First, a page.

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by | May 10, 2015 | Basics, Experiences, Finance, Stock Market

Some years back, I was attending a seminar for ‘Financial Advisors’ – which basically was a training for Insurance Agents on how to sell.

Got talking to a young lady there who was showing off her understanding of Financial matters and advised me “You should always diversify your investments – you should buy Shares, put money in Mutual Funds, Insurance policies, ULIPs, Bank FDs, etc, etc”. It was obvious that she did not have a clue of what she was talking about, but she was rather pretty, so did not have the heart to tell her that!

It is a common belief that “One should not put your eggs in one basket” and should hold a diversified portfolio. Now, most people take this to mean that one should have investments in various investments like – shares, bonds, real estate, etc, etc. In my opinion, this is a fallacy encouraged by the financial services industry. Say, I’m your financial advisor and I advise you to put all your money only in stocks and also advise you which stocks to buy, then you will concentrate totally on the share market and over a few years will pick up the nuances of that investment yourself and may not need me at all! If on the other hand, I steer you towards bonds, real estate, etc, etc, you will always need someone to guide you.

So, except for an emergency fund which should be in bank fds, I would say, “Put your eggs in one basket and watch that basket as if your life depended on it”. Does this mean one is not ‘Diversifying’?

We are very close to a group of builders – total ‘angoothachaaps’ – cannot write a word in any language except Gujarati and probably have 15 years of schooling – between the 3 of them! Only the fourth is a Civil Engineer. He explained to me how they diversify – it was an education to us.

For the real estate industry, there are only two phases – Teji and Mandi. During the boom times, rates increase much faster and hence, most people, especially investors buy at the ‘start of construction’ stage. However, during a down turn, the sales drop but do not stop altogether – people still need homes to live in. They buy ready to move in homes. There are two factors for this – they are scared that the builder may not complete the building on time and the prices are not rising that fast anyway.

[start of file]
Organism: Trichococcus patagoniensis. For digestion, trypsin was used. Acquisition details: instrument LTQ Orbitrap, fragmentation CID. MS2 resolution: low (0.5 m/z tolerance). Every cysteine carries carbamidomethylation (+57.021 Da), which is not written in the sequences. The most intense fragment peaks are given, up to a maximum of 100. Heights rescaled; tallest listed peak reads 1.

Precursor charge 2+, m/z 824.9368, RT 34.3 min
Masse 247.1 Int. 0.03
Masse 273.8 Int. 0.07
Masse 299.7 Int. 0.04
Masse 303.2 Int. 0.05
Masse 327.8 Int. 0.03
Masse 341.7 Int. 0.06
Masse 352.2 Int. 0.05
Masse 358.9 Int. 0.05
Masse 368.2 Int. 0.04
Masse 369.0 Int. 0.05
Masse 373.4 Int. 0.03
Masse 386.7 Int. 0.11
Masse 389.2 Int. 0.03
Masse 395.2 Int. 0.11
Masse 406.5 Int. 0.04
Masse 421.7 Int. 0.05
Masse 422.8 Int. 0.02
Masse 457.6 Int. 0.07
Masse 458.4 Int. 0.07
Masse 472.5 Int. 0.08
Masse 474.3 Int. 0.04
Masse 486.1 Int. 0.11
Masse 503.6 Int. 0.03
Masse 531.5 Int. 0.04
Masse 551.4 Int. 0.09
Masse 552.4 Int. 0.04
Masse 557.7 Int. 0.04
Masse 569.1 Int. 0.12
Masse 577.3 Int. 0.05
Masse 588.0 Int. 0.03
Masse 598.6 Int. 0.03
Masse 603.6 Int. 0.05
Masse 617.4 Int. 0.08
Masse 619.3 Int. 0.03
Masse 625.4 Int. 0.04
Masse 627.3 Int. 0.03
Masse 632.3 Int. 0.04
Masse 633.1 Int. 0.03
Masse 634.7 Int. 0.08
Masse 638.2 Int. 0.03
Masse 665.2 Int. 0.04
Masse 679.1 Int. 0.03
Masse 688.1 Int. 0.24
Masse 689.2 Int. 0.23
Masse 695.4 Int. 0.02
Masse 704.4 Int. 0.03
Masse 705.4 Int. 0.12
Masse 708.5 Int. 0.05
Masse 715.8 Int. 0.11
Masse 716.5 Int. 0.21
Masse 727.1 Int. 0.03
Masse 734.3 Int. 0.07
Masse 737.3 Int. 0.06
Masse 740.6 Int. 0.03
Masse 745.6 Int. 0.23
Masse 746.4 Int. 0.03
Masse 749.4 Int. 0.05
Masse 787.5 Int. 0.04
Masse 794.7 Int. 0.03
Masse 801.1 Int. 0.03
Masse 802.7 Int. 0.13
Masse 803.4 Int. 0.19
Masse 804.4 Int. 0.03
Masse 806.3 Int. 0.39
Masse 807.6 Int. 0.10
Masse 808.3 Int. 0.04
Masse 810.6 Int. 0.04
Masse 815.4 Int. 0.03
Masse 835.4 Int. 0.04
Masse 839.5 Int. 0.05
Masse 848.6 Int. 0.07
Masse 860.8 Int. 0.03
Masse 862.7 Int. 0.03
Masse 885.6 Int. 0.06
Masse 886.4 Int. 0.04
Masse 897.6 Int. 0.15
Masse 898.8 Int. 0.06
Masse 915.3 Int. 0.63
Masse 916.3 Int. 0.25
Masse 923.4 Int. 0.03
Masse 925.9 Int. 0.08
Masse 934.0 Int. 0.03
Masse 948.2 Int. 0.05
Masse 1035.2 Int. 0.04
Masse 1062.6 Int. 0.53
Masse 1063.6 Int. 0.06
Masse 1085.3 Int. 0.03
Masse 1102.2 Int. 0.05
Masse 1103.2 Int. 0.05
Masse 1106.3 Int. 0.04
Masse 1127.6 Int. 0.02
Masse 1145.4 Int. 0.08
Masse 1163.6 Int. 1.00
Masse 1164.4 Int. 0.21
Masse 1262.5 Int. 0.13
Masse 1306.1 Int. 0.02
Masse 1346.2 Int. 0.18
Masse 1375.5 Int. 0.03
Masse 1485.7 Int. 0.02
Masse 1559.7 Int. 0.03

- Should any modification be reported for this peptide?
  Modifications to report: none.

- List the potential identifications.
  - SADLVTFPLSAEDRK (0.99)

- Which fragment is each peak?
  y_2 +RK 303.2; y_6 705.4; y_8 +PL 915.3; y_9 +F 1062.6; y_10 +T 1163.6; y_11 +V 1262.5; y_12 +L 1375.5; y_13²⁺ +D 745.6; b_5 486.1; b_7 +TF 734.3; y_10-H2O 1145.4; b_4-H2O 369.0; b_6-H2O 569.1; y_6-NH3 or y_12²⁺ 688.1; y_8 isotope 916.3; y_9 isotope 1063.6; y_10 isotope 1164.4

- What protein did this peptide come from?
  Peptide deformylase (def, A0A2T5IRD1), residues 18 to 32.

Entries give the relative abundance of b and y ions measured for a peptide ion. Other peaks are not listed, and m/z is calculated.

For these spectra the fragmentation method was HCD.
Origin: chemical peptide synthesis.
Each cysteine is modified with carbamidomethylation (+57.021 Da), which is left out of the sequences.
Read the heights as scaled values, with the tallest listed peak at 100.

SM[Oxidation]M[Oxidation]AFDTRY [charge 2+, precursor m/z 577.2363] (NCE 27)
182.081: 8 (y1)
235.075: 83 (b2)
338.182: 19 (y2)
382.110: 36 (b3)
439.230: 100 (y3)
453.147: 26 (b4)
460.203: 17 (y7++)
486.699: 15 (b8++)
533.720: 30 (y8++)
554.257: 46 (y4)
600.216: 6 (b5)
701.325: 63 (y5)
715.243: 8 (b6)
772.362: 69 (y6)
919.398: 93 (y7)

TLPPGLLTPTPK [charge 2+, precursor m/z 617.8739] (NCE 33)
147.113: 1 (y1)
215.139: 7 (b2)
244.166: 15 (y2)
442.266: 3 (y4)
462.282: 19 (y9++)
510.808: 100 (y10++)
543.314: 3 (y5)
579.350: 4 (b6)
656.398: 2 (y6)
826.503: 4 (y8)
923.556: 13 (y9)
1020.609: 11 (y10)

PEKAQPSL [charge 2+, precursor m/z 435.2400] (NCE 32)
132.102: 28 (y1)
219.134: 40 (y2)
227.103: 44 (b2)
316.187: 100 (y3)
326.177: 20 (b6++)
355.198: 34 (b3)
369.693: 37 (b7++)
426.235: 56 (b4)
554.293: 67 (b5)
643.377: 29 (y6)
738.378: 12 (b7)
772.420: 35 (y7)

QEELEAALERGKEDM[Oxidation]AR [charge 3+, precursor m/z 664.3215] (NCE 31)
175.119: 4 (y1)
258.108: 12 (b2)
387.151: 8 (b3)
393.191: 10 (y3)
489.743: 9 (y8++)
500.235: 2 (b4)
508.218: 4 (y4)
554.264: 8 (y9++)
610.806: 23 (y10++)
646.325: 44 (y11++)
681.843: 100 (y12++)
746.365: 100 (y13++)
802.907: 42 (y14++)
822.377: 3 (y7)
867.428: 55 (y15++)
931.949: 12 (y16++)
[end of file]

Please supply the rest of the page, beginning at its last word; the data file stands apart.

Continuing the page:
So, how did these builders ‘diversify’? Very interesting. Suppose Project A is nearing completion and Project B is just about starting up, they will not sell all the flats in Project A. If the contruction cost of Project B is 5 crores, then they will keep completed flats in Project A that will sell for a total of around 5 Cr, even in a downturn.

They will start Project B and start selling flats there. As and when the flats get sold and the construction goes on, the requirement of keeping the flats in Project A reduces and they are slowly sold off!

Divesification is basically to maintain cash flow and these guys are doing a fantastic job of it.

So, diversification in Real Estate would be a combination of –

• Flats under construction – easier to sell during boom times.
• Completed flats – easier to sell during lean times.
• Low ticket value flats (around 40 lacs) – easier to sell generally, but low profits.
• High ticket value flats (above 1 cr) – more difficult to sell, but profits are higher.

Similarly, diversification in Shares could be a combination of –

• Large cap shares
• Mid cap shares
• Small cap shares
• Spread out across sectors
• Cyclicals

I end with a quote by Warren Buffett:

“Wide diversification is only required when investors do not understand what they are doing.” – Warren Buffett

Happy investing!

Niranjan Bangera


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Written By: niranjan

Financially Stupid Niranjan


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